Under godawful and painfully insensitive 'good girl' covers, the figure-work is shapeless and ugly. There is no weight or form, and no energy or enthusiasm. Giant tank battles are reduced to inconsequential mush by weak lines, and moments of high emotion land with a dull thud. It's like getting a local community theatre group to star in your epic. I've been enjoying the War Stories from the start, but not when they are this slapdash, and may have to give it up.

The other Avatar comic that I almost like, but can't get past the art, is Alan Moore's Providence.

Despite a long and deep admiration for Moore's comics, I was admittedly less enthused with the whole idea behind Providence – the really appealing and eternal aspects of Lovecraft's stories are his ideas of enormous and vast horror from beyond the veil, and not his plots and characters. When it comes to Lovecraft, the devil really isn't in the details.

But it's a big serious comic by a big serious writer, and the first few issues have proven to be beautifully intricate and complex, but that's the only beautiful thing about it. Jacen Burrows art is – as usual - so flat, so dry, and so weak, it leeches away any goodwill from the comic. Just as Neonomicon felt like a big pool of nothing, this weakness leaves me with no feelings towards Providence at all.

Now, if it had somebody like Mike Mignola on art duties, it probably would be my favourite comic of the year. Hell, if it had one of the artists regular used on Mignola's little universe – the strongest roster of artists in mainstream comics – it could be great. But it doesn't. It has the usual Avatar rubbish.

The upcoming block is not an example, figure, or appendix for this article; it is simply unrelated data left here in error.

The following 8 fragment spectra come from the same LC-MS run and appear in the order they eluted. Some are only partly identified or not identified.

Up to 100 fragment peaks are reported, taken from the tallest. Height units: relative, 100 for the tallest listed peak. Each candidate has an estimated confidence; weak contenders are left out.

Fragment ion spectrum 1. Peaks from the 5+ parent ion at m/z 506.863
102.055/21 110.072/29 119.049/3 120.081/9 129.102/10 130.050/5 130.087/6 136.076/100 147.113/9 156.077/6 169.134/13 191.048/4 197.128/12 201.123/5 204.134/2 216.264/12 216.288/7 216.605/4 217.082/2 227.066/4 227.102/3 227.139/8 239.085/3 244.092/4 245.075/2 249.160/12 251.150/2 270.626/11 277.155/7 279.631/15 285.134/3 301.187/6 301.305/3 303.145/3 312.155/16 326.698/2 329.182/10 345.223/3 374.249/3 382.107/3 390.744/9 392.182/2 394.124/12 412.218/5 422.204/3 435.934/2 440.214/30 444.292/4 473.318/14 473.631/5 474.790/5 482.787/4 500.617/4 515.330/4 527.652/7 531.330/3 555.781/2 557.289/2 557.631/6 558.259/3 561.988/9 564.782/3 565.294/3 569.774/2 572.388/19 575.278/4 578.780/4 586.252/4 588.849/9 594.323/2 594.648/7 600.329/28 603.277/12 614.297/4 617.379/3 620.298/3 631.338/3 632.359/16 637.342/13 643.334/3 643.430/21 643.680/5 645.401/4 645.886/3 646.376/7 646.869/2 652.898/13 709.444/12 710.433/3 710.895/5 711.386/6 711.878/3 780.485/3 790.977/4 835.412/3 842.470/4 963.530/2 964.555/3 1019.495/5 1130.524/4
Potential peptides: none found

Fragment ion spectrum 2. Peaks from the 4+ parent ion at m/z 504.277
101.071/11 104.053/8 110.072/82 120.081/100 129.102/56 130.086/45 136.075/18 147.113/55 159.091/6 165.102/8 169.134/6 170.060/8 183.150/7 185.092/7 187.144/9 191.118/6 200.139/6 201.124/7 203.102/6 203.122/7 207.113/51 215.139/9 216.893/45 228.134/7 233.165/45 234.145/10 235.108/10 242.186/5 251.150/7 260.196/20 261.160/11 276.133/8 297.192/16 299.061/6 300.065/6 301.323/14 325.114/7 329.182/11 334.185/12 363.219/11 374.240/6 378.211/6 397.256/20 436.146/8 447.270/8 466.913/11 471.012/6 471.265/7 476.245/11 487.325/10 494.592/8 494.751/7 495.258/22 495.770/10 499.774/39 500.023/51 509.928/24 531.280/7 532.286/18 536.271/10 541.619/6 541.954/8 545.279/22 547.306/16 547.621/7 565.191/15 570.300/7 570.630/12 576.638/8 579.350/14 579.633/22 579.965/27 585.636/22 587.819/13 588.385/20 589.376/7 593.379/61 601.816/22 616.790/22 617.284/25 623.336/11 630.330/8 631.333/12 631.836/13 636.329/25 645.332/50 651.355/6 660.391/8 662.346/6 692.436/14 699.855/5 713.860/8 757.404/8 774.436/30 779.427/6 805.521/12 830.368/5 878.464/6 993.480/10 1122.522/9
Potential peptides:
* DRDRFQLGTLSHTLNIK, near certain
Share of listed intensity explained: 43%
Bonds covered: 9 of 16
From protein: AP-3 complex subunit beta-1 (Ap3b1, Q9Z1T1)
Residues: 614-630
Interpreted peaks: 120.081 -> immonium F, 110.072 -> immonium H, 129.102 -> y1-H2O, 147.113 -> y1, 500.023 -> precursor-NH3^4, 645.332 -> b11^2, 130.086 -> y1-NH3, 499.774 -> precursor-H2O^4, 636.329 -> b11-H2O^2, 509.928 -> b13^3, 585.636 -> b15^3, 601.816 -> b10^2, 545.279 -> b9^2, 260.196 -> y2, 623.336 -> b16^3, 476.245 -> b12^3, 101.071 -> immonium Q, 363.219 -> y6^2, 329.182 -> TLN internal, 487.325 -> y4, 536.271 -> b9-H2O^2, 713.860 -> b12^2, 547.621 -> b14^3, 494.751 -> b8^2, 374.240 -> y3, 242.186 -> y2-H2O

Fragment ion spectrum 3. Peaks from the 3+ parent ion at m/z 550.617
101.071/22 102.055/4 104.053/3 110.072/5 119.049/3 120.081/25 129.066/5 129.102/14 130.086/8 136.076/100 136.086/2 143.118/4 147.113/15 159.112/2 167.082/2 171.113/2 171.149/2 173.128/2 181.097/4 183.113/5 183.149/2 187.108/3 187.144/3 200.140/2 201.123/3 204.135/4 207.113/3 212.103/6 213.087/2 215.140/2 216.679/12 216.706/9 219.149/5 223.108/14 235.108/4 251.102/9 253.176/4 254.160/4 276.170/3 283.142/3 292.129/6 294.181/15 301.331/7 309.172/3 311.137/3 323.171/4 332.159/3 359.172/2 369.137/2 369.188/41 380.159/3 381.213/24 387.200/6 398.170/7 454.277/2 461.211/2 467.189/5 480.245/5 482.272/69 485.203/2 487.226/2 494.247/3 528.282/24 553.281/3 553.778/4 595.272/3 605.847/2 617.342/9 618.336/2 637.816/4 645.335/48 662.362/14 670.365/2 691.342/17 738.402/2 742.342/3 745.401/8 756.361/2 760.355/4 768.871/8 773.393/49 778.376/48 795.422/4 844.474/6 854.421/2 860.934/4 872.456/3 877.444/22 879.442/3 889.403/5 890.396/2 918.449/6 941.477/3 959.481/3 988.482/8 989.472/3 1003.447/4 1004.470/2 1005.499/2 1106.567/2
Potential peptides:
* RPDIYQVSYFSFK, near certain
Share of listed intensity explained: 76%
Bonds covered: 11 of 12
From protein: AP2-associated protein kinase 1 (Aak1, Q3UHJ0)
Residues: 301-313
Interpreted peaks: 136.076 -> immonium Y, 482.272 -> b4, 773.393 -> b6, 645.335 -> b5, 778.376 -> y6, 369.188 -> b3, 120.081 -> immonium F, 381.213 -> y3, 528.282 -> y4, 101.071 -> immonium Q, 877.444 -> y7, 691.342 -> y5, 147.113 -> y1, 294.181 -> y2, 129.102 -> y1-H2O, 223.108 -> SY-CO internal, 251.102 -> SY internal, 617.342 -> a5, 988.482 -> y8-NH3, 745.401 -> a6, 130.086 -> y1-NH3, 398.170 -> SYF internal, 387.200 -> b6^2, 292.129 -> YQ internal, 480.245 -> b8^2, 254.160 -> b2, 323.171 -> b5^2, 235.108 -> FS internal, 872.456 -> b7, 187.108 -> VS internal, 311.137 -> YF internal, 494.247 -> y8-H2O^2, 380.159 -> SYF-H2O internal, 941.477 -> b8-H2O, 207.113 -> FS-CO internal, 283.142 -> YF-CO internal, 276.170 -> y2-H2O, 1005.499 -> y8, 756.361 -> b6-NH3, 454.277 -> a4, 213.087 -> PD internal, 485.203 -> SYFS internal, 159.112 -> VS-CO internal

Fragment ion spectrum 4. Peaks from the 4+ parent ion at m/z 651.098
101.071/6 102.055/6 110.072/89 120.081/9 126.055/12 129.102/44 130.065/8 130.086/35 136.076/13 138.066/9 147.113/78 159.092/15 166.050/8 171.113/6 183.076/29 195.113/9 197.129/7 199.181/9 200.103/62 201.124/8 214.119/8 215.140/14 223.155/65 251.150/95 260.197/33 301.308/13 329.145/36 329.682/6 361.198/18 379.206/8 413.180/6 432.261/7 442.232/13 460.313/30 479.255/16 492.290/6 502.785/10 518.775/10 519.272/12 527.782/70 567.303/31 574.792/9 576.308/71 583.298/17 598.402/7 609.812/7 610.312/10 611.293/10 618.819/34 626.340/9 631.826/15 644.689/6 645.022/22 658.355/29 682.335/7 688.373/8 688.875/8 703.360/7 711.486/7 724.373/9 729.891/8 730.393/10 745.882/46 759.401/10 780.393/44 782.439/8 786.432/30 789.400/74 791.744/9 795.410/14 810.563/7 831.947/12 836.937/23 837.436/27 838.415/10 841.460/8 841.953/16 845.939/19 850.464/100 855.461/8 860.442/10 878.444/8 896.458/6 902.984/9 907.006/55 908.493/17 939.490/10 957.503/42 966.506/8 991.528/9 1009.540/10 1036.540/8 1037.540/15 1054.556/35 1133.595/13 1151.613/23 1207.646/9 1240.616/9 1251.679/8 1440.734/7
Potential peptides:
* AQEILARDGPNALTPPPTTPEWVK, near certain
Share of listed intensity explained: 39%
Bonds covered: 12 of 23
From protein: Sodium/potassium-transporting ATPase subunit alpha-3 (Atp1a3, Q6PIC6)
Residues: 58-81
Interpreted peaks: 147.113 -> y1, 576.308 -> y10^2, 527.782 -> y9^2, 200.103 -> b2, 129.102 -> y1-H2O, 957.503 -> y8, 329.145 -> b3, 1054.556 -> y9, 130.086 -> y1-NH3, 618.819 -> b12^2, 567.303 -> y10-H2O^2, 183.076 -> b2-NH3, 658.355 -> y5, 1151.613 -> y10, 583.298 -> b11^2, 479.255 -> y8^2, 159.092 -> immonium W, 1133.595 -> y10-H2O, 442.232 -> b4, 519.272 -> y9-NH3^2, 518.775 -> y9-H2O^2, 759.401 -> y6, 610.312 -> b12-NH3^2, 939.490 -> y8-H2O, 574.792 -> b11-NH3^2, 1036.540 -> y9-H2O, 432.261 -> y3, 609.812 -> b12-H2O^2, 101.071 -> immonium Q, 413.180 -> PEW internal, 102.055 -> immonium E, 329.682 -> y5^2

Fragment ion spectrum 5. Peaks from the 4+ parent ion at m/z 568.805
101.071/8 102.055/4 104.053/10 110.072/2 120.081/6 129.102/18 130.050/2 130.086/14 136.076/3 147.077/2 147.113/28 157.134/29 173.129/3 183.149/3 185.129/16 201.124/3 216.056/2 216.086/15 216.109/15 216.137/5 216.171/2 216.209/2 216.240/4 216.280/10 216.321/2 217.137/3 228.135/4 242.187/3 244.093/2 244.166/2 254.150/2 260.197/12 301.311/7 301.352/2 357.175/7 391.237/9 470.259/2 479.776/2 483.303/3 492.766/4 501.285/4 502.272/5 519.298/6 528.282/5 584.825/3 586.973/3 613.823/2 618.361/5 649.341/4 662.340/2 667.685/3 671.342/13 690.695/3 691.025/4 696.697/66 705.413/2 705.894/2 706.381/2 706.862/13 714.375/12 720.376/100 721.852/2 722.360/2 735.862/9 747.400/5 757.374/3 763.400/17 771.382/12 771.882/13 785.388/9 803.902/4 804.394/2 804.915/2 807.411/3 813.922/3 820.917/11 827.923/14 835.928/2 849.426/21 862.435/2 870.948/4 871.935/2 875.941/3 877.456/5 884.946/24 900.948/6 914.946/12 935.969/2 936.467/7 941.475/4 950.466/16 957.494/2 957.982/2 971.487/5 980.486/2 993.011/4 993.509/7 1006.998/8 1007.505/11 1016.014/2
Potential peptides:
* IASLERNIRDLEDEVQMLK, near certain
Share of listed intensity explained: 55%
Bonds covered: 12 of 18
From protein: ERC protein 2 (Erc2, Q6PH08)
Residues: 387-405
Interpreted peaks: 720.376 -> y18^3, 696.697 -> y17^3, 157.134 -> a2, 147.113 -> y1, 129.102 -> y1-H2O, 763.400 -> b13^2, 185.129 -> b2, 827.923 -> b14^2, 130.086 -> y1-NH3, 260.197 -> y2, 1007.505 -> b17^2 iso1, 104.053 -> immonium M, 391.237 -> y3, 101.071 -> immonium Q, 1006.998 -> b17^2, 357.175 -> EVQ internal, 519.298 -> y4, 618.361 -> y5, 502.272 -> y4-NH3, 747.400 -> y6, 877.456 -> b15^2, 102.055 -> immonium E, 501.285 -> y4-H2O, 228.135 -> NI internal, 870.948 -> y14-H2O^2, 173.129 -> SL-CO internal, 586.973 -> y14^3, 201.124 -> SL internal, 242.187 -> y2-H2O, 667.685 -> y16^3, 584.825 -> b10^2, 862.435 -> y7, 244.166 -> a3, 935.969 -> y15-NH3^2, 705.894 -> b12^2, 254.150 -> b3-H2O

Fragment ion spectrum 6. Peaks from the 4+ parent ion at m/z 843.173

Avatar has been around for a while now as a publisher, and it obviously have some fans who dig its various works. The company consistently take things to extremes, with a go-hard-or-go-home philosophy I can only endorse.

They do attract more fine writers than just Moore and Ennis, with scripts from the likes of Kieron Gillen,  Jamie Delano and Warren Ellis, which are big on high concept and outrageousness, but have the same clumsy, stilted art as every other goddamn Avatar comic.

Right across the board, the Avatar comics are as ugly as sin to my eyes. It prides itself on its uncompromising horror, but the real horror is in the presentation. The entire art direction of the publisher baffles me, because it just look so cheap and nasty. And not in a good way.

Because life is too short to waste on nasty comics, so I didn't bother with Providence past the first two issues, waiting for the inevitable collection to show up at the library, and I don't think War Stories will last much longer.

I'd rather spend my time loading up on fancy art books that focus on favourite creators, and any weird sketchbook collection, because sometimes I don't even need the story any more. I can just look at beautiful art all I want, without having to worry about the ugly.

Tuesday, September 22, 2015

Storage Wars: Inside the storage locker of secret shame

Reality TV is not my thing, and I've always been a total goddamn snob about it. I've never been able to watch an episode of Survivor, or The Amazing Race, or Big Brother, or any competitions involving singing, cooking, or getting knocked off things by giant colourful balls.

When it comes to my TV entertainments, I'm all about the narrative fiction. But in the past year or so, there has been one reality TV show I can't get enough of. Part of it's because it's so damn entertaining, and part of it's because it says all sorts of interesting things about modern culture. But mostly it's because it appeals to my deepest, dorkiest nature.

I just can't get enough of Storage Wars.